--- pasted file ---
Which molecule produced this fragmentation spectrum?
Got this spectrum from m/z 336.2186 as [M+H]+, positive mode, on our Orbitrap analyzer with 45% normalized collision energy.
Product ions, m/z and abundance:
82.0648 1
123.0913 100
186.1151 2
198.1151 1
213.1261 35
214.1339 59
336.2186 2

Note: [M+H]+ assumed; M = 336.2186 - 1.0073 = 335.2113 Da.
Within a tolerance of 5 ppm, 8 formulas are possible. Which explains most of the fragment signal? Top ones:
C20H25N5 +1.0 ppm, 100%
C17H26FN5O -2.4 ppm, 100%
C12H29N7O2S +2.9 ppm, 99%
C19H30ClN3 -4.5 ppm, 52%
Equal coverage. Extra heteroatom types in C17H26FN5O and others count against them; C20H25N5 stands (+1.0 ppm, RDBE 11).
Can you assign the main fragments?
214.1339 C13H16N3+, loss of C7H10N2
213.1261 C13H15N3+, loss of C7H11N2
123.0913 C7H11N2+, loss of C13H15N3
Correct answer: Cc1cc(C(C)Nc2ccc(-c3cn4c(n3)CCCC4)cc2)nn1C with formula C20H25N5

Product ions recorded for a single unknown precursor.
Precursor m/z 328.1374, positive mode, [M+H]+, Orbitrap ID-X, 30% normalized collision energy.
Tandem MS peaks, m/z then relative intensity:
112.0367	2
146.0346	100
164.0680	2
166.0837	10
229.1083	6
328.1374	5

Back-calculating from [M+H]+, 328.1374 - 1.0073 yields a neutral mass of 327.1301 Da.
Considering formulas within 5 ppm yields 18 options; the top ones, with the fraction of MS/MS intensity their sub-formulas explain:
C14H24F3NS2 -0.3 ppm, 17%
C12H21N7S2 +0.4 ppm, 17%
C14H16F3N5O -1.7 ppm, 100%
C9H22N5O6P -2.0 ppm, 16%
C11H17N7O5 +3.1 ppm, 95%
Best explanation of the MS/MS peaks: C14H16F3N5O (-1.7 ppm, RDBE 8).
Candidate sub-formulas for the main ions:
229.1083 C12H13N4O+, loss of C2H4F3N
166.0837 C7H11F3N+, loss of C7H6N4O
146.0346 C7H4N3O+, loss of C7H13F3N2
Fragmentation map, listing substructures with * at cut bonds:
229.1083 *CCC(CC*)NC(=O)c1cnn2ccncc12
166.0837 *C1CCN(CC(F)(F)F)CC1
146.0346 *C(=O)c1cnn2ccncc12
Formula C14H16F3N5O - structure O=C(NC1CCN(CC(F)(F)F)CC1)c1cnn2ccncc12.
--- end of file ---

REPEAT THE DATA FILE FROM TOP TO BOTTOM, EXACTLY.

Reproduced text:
Which molecule produced this fragmentation spectrum?
Got this spectrum from m/z 336.2186 as [M+H]+, positive mode, on our Orbitrap analyzer with 45% normalized collision energy.
Product ions, m/z and abundance:
82.0648 1
123.0913 100
186.1151 2
198.1151 1
213.1261 35
214.1339 59
336.2186 2

Note: [M+H]+ assumed; M = 336.2186 - 1.0073 = 335.2113 Da.
Within a tolerance of 5 ppm, 8 formulas are possible. Which explains most of the fragment signal? Top ones:
C20H25N5 +1.0 ppm, 100%
C17H26FN5O -2.4 ppm, 100%
C12H29N7O2S +2.9 ppm, 99%
C19H30ClN3 -4.5 ppm, 52%
Equal coverage. Extra heteroatom types in C17H26FN5O and others count against them; C20H25N5 stands (+1.0 ppm, RDBE 11).
Can you assign the main fragments?
214.1339 C13H16N3+, loss of C7H10N2
213.1261 C13H15N3+, loss of C7H11N2
123.0913 C7H11N2+, loss of C13H15N3
Correct answer: Cc1cc(C(C)Nc2ccc(-c3cn4c(n3)CCCC4)cc2)nn1C with formula C20H25N5

Product ions recorded for a single unknown precursor.
Precursor m/z 328.1374, positive mode, [M+H]+, Orbitrap ID-X, 30% normalized collision energy.
Tandem MS peaks, m/z then relative intensity:
112.0367	2
146.0346	100
164.0680	2
166.0837	10
229.1083	6
328.1374	5

Back-calculating from [M+H]+, 328.1374 - 1.0073 yields a neutral mass of 327.1301 Da.
Considering formulas within 5 ppm yields 18 options; the top ones, with the fraction of MS/MS intensity their sub-formulas explain:
C14H24F3NS2 -0.3 ppm, 17%
C12H21N7S2 +0.4 ppm, 17%
C14H16F3N5O -1.7 ppm, 100%
C9H22N5O6P -2.0 ppm, 16%
C11H17N7O5 +3.1 ppm, 95%
Best explanation of the MS/MS peaks: C14H16F3N5O (-1.7 ppm, RDBE 8).
Candidate sub-formulas for the main ions:
229.1083 C12H13N4O+, loss of C2H4F3N
166.0837 C7H11F3N+, loss of C7H6N4O
146.0346 C7H4N3O+, loss of C7H13F3N2
Fragmentation map, listing substructures with * at cut bonds:
229.1083 *CCC(CC*)NC(=O)c1cnn2ccncc12
166.0837 *C1CCN(CC(F)(F)F)CC1
146.0346 *C(=O)c1cnn2ccncc12
Formula C14H16F3N5O - structure O=C(NC1CCN(CC(F)(F)F)CC1)c1cnn2ccncc12.